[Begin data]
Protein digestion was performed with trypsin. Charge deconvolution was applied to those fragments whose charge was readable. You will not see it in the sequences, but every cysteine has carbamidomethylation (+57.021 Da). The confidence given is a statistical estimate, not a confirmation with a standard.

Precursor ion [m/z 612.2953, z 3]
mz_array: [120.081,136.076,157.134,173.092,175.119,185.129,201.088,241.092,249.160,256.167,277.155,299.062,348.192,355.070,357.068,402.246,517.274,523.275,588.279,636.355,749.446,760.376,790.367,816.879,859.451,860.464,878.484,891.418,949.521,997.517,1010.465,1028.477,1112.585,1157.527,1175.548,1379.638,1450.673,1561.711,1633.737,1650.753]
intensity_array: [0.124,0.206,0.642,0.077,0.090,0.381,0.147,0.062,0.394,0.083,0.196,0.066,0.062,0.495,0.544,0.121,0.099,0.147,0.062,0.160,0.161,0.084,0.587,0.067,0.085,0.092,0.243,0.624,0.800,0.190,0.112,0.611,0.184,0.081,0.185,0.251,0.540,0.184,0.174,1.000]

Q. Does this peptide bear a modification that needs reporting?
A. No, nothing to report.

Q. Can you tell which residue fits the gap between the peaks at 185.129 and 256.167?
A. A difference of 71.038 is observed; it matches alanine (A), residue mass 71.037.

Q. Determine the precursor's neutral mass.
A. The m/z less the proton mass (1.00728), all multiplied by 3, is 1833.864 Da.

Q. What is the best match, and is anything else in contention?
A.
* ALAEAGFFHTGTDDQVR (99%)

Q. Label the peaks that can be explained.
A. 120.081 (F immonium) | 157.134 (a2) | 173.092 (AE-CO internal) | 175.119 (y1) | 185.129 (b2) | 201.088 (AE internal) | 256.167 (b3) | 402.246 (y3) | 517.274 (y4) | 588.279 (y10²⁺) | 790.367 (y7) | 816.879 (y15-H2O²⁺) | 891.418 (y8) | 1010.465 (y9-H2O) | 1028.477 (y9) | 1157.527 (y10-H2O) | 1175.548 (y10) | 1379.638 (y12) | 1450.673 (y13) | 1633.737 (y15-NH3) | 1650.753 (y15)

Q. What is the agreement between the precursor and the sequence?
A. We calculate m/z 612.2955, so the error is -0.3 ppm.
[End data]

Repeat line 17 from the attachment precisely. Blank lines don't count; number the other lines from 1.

A. We calculate m/z 612.2955, so the error is -0.3 ppm.